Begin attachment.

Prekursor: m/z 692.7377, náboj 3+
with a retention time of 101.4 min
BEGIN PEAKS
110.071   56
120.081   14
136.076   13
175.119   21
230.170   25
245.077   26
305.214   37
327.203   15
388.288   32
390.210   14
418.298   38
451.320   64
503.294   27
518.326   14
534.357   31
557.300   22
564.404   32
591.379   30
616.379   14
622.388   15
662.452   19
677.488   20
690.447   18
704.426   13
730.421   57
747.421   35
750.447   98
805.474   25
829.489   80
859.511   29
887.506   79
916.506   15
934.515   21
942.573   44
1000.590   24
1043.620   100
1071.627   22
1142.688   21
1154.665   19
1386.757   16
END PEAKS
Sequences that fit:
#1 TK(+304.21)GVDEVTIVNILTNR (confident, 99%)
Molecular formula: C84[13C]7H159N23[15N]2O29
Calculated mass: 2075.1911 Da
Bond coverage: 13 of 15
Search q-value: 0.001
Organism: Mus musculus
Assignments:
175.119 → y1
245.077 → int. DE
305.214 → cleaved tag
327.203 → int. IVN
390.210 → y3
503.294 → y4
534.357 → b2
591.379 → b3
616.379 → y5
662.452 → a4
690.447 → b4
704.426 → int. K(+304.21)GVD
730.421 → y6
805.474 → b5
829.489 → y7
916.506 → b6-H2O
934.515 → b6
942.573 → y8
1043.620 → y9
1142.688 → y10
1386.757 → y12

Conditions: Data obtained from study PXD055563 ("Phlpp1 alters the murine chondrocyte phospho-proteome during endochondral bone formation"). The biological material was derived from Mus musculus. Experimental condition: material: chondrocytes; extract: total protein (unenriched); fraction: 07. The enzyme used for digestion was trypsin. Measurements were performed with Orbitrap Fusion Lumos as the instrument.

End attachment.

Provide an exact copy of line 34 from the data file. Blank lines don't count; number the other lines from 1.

887.506   79